Yahoo! is making a name for themselves in the DFS industry, so you'll want to take a peek over there when the season starts, too. Their scoring/lineups are a combination of FD and DK -- you start two pitchers (like DK) and pitcher scoring is nearly identical to DK (except hits and walks count even more against your pitcher, so you'll really need to focus on skilled outings), but the hitter scoring is comparable to FanDuel. 

Now that you know the key scoring and lineup differences, it’s time to jump into how to be profitable with Occupy Fantasy's daily fantasy baseball strategy.


Stacking hitters -- aka using hitters from the same team -- is a core daily fantasy baseball strategy. The correlation spectrum runs wide in daily fantasy sports from NBA at one end (with little to no correlation amongst teammates) to NHL on the other (where multiple teammates are rewarded on an event a majority of the time). MLB falls right behind NHL because of RBIs -- when a hitter bats in a run, by definition, his teammate usually scores (duh, solo home runs being the only exception).

When one event can benefit more than one player in your lineup, you can skyrocket up the contest leaderboards when those events occur.

If you have four hitters from one team, and three of them are on base while the fourth hits a grand slam, you’re adding 26 points to your DraftKings lineup with one swing of the bat.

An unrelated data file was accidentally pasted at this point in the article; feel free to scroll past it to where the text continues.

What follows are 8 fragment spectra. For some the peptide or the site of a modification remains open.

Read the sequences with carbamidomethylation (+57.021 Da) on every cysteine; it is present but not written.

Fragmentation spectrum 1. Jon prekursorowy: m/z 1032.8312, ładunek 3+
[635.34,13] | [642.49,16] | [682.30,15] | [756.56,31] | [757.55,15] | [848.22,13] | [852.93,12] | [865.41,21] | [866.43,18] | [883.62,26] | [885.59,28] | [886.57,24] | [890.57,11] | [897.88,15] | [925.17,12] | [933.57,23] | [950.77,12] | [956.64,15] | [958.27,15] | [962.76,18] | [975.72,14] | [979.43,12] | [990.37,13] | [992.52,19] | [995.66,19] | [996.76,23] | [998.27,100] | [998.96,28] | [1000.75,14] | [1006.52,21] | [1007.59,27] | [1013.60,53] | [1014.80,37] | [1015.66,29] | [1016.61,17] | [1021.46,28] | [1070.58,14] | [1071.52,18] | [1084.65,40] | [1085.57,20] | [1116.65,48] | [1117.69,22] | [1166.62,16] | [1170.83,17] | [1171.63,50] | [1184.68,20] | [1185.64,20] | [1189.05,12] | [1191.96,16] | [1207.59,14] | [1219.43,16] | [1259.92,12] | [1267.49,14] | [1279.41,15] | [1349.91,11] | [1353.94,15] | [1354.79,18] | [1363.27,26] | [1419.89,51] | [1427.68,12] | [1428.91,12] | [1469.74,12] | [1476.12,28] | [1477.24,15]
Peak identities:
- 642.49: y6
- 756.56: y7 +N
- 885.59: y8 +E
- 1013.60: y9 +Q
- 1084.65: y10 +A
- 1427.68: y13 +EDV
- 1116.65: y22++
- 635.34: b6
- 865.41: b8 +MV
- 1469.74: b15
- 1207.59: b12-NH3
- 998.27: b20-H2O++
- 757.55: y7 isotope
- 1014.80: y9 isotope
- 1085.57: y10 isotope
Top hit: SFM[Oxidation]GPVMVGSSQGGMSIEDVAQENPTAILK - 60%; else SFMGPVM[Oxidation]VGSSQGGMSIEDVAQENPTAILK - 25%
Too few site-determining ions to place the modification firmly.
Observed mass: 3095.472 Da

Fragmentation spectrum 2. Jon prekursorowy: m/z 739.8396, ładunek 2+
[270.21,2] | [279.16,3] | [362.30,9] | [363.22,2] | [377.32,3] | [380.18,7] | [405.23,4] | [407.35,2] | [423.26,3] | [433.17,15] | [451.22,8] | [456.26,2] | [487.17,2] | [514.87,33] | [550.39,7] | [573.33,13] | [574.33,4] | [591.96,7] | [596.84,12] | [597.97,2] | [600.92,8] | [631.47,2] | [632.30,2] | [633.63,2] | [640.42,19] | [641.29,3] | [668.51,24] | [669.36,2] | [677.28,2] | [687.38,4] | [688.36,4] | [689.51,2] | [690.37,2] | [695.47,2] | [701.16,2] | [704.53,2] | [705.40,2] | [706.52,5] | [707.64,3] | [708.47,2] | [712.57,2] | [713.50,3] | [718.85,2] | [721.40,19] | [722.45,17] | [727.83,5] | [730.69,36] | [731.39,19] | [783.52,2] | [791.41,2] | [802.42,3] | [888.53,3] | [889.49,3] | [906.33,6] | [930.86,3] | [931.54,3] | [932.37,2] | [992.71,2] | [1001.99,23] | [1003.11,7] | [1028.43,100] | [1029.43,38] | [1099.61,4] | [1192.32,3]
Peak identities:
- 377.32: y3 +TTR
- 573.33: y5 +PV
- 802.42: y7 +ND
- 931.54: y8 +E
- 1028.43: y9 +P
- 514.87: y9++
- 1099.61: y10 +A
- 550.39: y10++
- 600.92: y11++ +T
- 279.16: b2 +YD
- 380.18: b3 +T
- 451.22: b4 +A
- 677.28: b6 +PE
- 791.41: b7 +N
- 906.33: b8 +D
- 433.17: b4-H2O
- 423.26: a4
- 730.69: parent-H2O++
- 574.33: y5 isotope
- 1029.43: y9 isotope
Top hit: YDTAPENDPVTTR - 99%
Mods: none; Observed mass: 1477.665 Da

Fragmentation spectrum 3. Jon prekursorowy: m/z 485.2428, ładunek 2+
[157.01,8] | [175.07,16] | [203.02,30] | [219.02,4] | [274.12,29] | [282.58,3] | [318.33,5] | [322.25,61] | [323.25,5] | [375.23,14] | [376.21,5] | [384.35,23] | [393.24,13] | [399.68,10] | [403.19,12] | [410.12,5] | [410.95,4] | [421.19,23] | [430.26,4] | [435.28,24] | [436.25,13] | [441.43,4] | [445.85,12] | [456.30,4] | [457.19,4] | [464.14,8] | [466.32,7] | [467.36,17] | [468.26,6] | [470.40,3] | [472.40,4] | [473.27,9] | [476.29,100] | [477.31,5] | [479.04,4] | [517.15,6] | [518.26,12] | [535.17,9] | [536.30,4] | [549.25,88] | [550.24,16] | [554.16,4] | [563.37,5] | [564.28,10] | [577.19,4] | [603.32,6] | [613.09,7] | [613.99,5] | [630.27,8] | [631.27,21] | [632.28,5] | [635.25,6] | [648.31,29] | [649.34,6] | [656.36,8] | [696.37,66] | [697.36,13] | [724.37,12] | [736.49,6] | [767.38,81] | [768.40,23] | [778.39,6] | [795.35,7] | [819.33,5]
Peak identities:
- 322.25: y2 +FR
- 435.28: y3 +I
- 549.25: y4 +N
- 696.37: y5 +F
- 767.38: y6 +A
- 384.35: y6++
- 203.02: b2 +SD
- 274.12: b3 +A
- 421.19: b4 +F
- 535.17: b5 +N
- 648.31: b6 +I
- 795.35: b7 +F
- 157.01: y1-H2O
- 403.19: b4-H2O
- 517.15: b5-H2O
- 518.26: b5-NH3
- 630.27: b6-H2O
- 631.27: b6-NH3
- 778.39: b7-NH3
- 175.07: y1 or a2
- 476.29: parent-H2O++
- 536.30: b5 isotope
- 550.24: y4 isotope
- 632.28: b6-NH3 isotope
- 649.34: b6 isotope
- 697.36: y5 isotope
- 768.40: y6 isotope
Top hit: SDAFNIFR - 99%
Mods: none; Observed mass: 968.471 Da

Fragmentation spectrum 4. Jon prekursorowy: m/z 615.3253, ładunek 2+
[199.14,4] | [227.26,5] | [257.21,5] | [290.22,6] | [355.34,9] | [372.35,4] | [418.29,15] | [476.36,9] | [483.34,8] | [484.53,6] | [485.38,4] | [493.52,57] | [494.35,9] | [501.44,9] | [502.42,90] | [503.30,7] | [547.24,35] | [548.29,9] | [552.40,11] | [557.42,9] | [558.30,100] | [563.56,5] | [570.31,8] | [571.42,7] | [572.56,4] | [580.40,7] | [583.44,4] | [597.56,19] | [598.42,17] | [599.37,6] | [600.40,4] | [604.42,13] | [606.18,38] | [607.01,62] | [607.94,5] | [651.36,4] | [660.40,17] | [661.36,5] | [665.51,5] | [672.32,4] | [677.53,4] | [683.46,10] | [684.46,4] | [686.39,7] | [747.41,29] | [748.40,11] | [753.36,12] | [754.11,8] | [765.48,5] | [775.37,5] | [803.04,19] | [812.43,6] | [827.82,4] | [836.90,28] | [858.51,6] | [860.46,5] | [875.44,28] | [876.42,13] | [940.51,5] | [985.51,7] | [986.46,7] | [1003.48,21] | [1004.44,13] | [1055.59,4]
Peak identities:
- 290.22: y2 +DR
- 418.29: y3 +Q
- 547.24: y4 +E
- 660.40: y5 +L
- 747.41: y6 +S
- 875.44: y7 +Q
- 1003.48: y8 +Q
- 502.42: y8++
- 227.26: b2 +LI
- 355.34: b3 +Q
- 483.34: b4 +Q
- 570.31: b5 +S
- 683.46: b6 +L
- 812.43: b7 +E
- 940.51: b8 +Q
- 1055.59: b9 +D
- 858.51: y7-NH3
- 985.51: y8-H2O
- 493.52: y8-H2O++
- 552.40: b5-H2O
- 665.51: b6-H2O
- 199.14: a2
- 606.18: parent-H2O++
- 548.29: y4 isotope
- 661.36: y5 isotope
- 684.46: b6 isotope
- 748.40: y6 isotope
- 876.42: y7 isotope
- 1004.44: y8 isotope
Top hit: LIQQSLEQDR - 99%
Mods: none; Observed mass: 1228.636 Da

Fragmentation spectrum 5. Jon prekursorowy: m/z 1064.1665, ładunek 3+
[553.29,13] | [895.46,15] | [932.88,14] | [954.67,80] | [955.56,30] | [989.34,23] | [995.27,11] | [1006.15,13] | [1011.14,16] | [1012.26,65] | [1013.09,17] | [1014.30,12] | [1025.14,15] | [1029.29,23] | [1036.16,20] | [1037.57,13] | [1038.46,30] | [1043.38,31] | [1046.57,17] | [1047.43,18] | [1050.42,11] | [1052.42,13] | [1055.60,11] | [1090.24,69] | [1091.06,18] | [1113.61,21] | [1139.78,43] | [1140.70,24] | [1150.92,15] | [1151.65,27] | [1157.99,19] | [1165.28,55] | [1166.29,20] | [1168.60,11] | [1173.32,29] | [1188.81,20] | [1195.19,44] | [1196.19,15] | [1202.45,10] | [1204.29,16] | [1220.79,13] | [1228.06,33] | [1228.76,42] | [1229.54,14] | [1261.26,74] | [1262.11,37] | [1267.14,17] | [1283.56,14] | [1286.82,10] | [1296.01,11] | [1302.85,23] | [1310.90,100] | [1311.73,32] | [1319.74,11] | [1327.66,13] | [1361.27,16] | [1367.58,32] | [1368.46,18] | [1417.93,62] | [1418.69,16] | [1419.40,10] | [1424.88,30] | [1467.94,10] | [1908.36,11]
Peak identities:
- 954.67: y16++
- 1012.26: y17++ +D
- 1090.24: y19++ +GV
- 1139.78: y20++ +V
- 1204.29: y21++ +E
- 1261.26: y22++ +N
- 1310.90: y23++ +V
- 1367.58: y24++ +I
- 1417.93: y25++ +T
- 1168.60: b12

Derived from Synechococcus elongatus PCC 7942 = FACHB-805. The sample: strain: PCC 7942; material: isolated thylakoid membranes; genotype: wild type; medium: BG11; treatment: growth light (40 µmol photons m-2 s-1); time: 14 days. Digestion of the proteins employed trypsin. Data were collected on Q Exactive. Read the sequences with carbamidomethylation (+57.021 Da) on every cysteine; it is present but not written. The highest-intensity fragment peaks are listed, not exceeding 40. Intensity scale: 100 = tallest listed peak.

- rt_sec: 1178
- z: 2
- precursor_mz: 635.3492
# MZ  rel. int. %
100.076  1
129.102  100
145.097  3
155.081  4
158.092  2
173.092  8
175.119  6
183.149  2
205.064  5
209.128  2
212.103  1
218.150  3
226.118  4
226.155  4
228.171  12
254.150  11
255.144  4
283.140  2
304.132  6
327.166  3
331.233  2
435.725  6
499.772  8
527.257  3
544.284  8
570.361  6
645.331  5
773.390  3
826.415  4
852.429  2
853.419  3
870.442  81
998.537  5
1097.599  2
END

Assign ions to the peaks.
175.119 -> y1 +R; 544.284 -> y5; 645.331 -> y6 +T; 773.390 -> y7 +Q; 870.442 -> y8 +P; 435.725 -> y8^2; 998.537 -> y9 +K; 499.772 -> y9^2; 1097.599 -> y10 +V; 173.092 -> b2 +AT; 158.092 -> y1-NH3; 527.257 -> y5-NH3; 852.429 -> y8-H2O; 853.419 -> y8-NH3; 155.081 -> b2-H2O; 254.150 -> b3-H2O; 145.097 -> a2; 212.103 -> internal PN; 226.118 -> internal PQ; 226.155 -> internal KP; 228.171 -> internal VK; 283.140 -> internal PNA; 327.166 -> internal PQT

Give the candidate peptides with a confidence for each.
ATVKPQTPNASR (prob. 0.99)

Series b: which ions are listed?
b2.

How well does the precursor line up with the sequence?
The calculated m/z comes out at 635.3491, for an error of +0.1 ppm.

So not only is it easier to create lineups with players from the same team -- because you’ve already identified a weak opposing pitcher, advantageous weather situation, and/or prime Vegas influence -- but you also get the benefit of extra upside because you’ll “double-dip” on fantasy scoring when your batter knocks in one of his teammates.

On DraftKings, you can stack up to five hitters from the same team. But note that on FanDuel, there’s a slightly lower ceiling for correlation, as you can only stack a maximum of four hitters per team.

Note: On Yahoo! you can stack up to SIX players from the same team.

Speaking of pitchers included in stacks -- don’t forget about this daily fantasy baseball strategy to add upside! If the hitters from one team do well, it increases the probability that their pitcher will earn a win because of the added run support. Just know that you likely won’t use pitcher-hitter stacks when there is favorable hitting weather or notable line movement on the “over” of the Vegas total.

Which types of stacks should I build in high-risk contests? For smaller and larger GPPs alike, it usually depends on the slate size. For medium to large slates (think 6+ games), it's more beneficial to 5-2-1 (5 players from 1 team, 2 players from a second team, and 1 player from a third team) stack on DK and 4-3-1 stack on FD. This maximizes correlation while allowing a final roster spot to create lineup flexibility or increase upside. In smaller GPPs, the '1' part of the stack can be a cheaper player at the top of the order to help you create a more balanced lineup while in larger contests, the '1' can be a hitter with huge upside whose teammates don't project as well.